relation of the Dunster family to the Stowell family. 

Henry 1 — Faith- m. John Page, Jr. — Samuel' — David 4 — Martha 5 m. 
Joseph Stowell 4 . 



LAWRENCE, ROBERT. — Burn about 1150, in Lancashire, England. He 
was knighted by King Richard Cceur de Leon for marked bravery at the 
Siege of Acre. He closely attended his King all through the War of the 
Crusades in the Holy Land. His oldest son was Robert, who had a son 

James married, in 1252, Matilda de Washington, the only daughter of 
John Washington, of Washington. The great-great-grandfather of Matilda was 
the original Bondo de Washington, from whom came the large Washington 
families of England and America. 

John Lawrence, of the 17th generation, was born in Wisset, England, in 
1609, and died in New England July II, 1667. He came to New England in 
1635, in the ship Planter. He had fifteen children, the second child being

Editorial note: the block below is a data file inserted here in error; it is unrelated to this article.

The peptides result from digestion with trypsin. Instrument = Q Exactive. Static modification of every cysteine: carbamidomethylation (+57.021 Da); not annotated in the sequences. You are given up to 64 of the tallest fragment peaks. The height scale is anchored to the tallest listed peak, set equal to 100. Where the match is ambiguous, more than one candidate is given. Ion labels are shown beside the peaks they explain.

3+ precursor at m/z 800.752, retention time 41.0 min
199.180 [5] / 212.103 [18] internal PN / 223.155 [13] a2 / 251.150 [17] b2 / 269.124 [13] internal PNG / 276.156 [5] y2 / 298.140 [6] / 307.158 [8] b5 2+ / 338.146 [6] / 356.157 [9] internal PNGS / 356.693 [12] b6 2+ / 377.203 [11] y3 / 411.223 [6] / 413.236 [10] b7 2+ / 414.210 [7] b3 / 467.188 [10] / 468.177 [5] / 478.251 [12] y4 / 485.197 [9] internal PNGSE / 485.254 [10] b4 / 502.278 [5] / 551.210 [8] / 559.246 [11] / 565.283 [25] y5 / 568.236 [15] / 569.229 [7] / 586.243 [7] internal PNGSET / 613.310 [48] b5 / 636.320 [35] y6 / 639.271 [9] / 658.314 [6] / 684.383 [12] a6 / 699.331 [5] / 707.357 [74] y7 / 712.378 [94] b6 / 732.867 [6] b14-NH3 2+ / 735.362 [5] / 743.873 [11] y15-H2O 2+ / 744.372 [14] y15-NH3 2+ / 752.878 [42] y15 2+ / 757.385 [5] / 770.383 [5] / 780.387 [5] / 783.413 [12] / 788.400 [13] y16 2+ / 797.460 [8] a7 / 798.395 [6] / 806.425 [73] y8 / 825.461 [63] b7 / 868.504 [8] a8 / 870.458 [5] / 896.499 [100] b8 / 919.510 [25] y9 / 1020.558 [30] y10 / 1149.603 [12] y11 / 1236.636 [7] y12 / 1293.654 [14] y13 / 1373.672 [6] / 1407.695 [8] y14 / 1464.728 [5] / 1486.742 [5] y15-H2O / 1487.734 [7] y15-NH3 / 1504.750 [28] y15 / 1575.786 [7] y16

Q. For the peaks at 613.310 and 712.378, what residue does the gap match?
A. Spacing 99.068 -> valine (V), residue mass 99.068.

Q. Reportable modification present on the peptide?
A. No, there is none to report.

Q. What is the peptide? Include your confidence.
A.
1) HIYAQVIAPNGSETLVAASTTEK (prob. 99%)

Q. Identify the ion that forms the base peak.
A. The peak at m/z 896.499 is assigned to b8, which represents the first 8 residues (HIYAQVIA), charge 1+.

Nathaniel Lawrence, b. Oct. 15, 1639, married Sarah Morse. They had 
twelve children, the sixth child being Sarah, b. May 6, 1672, who married 
Samuel Page. Samuel and Sarah had fourteen children, the seventh being 
David, who married Priscilla Boynton, Jan. 22, 1734. David and Friscilla had 
ten children, the fifth being Martha, b. April 26, 1 741. Martha married 
Joseph Stowell, July 2, 1 760, thereby establishing the relationship between 
the Lawrence family and the Stowell family. 

John 1 — Nathaniel- — Sarah 1 m. Samuel Page — David 4 — Martha 5 m. 
Joseph Stowell 4 . 


Because of the greatness of "The Father of his Country," an immense 
amount of research work has been done relating to this family. The history